★★★★ Palm Beach Hotel


The first shock for anyone who has not visited Lebanon for a while is Beirut international airport. It’s huge, clean and cool and the processing of passports (visas can be bought on the spot) surprisingly swift. Okay, this is a old notice I recently found in a unknown diary of Summer 2004.

The first shock for anyone who has not visited Lebanon for a while is Beirut international airport. It’s out of order. Dress Code: unknown.




Netherless I found the Palm Beach Hotel. It is located in Ain El Mreiseh, in the west of Beirut, and overlooks the mediterranean. I ve beeen in the Sky Bar several times. The bar is trendy and very popular with a youngish crowd, it has magnificent views across the sea and plays good music. Dress code: smart/smart casual, as is the case in most Lebanese nightclubs and bars.

People always compare Tel Aviv with New York. Are they so similar? Even though I’ve never visited Beirut before and based on what I’ve been told it seems that the city which most resembles Tel Aviv is Beirut. Both are large cities that combine nightlife and beach life, business and art, and especially a sense of joie de vivre. At any rate, whenever I return from abroad – whether it be New York, London or any other city – I always feel a sense of relief when I land in Tel Aviv.


Joachim Helfer: Viel zu wenig wird über das Problem Daniel Kehlmann gesprochen. Der Alexander Humboldt-Apologet unseres Zeitalters ist eine wirkliche Gefahr. Mir ist in Beirut aufgefallen, dass sich Nicolas Borns Figur Laschen zurückgemeldet hat – mit einem flüchtigen Bild auf der Stadtautobahn. Er war nur kurz fort, knappe 27 Jahre. Die Bilder haben sich ein wenig verändert. Laschen erkennt die Schmauchspuren auf den verbrauchten Bildern von damals. In der Sky Bar ruft er mir jede Nacht zu: Die Achse des Guten zerbricht vor den Augen der Welt; immer noch sind es jene “schmutzigen Bilder schön in sauberen Wohnstuben anzuschauen.” buckycomfort.jpg

Immer hin spricht besagtes Foto-Fundstück von einer BILDSTAUGEFAHR jenseits des neuen Modebegriffs HISBOLLYWOOD. Es trägt die Spur von Nicolas Born; es ist Fälschung und hier zugleich schmerzhaft, drastisch und klar: Alarmsignal und Traumprokoll im etwas zynischen Gewand Dolce & Gabbanas. Remodelling Reality.

Gilad: The city centre has been entirely rebuilt in golden sandstone and pink marble – just as it used to be before the war erupted in April 1975, complete with cobbled streets, pavement cafes, wrought-iron railings, Ottoman arches and terracotta roofs. The terrace outside Casper & Gambini is an excellent place to eat a generous salad and watch the passing parade – and it looks across an excavated Roman crossroads. These days, the visitor has to look hard to find the detritus of civil war – the odd wall or house pitted with bullet holes still awaits demolition. In summer – especially July and August – the Lebanese diaspora return to have fun. That means parading in their finest, cruising around in Ferraris and Porsches, bar-hopping and clubbing until dawn breaks behind Mount Lebanon. Because the country is tiny, it can be crossed in a morning or afternoon. It really is possible – in March or April – to ski in the morning (at Faraya winter resort) and swim in the sea in the afternoon. The cedars – the national symbol – grow in the mountains of north Lebanon and are said to date back to King Solomon. At one stage in the civil war, these magnificent trees appeared to be dying of disease and neglect. No longer.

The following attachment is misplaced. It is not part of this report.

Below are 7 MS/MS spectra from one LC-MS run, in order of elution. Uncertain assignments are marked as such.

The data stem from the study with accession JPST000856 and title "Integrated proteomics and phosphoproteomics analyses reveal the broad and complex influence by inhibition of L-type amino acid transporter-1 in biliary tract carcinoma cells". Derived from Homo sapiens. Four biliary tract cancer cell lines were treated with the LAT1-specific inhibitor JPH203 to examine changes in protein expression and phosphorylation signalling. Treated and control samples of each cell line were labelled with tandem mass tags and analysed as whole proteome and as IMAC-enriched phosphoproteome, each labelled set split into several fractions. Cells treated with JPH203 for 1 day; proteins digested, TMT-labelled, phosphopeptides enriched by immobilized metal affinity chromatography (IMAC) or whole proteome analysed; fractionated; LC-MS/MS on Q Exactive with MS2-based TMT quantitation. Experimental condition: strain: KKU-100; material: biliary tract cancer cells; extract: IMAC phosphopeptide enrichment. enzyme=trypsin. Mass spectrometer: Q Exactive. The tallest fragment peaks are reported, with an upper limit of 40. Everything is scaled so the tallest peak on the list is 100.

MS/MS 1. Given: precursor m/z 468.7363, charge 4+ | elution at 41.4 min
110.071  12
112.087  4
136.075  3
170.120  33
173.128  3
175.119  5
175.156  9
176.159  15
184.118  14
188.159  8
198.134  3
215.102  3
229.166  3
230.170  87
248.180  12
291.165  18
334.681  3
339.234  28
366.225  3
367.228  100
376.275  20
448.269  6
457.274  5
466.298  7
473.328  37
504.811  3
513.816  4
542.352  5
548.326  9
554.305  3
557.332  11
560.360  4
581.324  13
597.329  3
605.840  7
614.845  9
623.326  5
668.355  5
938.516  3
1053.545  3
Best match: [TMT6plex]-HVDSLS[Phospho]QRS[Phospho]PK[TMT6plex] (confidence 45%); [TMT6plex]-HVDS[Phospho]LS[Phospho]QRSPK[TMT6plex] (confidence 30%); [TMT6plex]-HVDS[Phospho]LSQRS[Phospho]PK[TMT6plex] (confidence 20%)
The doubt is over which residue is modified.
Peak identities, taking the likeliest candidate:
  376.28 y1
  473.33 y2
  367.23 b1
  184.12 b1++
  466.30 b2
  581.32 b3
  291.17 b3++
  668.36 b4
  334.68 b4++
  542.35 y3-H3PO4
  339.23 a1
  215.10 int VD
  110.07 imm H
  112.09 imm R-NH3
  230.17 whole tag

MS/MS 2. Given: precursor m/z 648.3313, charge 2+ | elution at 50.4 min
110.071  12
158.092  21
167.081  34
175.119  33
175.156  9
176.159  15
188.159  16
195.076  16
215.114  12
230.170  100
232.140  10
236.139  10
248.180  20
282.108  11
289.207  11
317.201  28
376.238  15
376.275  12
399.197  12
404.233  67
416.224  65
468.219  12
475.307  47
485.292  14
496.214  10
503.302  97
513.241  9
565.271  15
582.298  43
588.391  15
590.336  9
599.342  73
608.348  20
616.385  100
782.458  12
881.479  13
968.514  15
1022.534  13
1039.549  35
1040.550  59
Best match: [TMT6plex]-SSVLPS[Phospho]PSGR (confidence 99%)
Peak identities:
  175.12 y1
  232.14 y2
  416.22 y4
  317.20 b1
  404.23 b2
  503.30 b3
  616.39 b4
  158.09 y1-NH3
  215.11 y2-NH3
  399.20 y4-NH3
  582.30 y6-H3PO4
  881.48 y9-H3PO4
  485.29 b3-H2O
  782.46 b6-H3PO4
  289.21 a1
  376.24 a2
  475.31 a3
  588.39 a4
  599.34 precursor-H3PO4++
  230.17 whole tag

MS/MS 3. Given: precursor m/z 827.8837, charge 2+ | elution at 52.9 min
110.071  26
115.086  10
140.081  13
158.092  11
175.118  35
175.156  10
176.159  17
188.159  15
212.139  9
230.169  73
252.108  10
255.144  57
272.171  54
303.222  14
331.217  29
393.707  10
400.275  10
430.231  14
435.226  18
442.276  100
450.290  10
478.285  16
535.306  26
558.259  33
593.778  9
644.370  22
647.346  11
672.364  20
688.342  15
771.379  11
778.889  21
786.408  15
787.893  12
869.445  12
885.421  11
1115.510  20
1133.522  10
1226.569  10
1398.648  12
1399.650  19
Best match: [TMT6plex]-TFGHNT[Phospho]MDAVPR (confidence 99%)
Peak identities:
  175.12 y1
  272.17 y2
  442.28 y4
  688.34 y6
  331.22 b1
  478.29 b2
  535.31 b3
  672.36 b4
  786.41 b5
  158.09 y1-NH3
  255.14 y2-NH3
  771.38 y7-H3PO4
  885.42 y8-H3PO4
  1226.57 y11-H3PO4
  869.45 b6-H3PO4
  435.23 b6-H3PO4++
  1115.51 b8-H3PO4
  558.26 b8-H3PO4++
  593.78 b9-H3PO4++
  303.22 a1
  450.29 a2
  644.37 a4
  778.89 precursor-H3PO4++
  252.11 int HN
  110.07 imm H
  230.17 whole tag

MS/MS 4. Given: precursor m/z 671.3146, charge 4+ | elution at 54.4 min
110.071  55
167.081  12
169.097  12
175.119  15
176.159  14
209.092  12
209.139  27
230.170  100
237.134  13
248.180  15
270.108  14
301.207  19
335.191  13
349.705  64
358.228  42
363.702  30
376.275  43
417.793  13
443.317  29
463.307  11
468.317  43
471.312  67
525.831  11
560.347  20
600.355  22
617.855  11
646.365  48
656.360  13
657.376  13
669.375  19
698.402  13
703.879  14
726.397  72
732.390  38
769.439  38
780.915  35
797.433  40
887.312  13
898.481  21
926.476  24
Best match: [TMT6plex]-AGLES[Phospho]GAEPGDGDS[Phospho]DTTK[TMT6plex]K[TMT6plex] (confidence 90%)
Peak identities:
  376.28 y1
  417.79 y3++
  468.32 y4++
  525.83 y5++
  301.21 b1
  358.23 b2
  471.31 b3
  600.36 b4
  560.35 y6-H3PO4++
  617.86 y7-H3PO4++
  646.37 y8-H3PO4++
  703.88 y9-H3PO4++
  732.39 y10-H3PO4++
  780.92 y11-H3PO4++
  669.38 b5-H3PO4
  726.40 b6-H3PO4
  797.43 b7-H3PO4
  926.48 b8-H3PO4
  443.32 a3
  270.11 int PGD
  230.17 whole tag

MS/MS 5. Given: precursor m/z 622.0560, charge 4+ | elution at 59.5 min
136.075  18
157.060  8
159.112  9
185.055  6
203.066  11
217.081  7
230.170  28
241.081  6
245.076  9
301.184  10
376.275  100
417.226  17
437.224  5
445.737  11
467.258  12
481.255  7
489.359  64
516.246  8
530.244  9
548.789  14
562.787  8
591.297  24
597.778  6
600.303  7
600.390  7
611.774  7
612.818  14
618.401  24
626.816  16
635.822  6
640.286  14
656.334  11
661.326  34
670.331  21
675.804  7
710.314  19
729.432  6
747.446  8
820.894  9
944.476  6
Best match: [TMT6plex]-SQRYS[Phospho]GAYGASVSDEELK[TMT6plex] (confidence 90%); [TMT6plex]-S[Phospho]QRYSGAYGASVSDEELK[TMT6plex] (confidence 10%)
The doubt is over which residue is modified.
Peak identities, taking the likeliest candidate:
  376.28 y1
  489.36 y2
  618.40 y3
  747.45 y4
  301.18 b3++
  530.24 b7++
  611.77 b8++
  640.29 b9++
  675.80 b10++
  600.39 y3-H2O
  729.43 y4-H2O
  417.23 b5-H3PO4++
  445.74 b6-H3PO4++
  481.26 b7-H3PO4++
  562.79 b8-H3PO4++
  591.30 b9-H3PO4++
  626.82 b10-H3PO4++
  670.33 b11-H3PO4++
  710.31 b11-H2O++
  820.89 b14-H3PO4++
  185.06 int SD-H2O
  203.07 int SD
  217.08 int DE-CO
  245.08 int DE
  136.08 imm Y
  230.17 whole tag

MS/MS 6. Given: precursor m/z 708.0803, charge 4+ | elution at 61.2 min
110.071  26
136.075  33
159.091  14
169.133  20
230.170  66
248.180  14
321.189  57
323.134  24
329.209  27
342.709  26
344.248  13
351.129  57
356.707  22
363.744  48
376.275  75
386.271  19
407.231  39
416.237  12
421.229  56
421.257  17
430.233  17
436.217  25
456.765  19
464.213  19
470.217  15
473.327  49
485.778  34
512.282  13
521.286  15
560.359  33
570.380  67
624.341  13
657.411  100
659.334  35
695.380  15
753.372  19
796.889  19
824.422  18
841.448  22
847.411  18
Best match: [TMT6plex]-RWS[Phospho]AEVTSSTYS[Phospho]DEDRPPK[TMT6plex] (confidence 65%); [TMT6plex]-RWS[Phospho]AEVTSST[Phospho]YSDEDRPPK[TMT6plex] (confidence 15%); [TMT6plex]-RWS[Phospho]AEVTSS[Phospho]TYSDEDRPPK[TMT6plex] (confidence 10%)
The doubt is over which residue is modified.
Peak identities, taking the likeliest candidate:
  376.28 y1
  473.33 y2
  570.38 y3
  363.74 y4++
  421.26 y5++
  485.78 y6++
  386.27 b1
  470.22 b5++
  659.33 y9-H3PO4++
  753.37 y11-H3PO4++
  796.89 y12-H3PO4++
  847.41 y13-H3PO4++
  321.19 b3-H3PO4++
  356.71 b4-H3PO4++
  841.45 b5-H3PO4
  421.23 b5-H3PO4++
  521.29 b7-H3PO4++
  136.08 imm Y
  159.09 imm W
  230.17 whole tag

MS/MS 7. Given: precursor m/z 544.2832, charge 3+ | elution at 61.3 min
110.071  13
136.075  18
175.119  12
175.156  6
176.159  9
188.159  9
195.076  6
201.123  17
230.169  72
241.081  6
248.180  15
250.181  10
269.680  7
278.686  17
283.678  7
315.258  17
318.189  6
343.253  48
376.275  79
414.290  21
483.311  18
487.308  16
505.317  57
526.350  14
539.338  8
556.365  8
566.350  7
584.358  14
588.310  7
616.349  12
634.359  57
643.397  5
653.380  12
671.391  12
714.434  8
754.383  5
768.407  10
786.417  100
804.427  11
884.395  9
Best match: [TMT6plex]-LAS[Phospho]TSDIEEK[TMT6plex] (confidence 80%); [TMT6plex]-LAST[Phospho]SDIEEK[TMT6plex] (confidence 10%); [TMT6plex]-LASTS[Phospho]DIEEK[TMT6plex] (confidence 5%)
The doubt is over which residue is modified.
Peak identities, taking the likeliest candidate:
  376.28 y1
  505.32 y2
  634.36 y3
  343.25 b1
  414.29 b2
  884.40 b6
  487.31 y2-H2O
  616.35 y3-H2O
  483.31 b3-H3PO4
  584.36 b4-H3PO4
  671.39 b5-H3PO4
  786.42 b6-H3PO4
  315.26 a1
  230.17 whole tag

Carol: To see village life as it has always been, unaffected by war or western materialism, visit the glorious hamlet of Hasroun in the north, or tiny Tannourine perched in the clouds only a 40-minute drive from the sea. On the way, stop off at the ancient port of Byblos (Jbeil in Arabic), swim, tour the Etruscan, Phoenician, Greek, Roman and Crusader ruins, recover with a lunch of sultan brahim (red mullet) dipped in taratour (a sauce of crushed sesame seeds, garlic, oil and lemon) accompanied by a salad of rocket and onion and all washed down with a bottle or two of chilled Ksara blanc de blanc. Or head to the Shouf mountains, stronghold of the Druze community, southeast of Beirut, and the old palace at Beiteddine. In Beirut, most people speak some English at least, and they are usually friendly, hospitable to a fault, and helpful. Crime is low. The atmosphere is tolerant. The only slightly unnerving aspect of any visit is the fact that people stare. They stare at one another, too. It’s a constant sizing up process, an integral aspect of flirtation. My advice: ignore it or, if you enjoy the attention, make eye contact and stare right back, but don’t be surprised by any propositions you receive. Evening entertainment usually starts around 9pm with a visit to a bar or pub. You can still eat a magnificent Lebanese meal for $10-$20 a head – try the Coq Rouge behind the mountain resort of Broumana for its northern specialities and its great view of a monastery and vineyards – but midsummer in downtown Beirut, expect to pay London prices for food and drink.

Gilad: I tried to find my favorite Beirut timecode.

Carol: Me too, maybe it’s time to open another gate.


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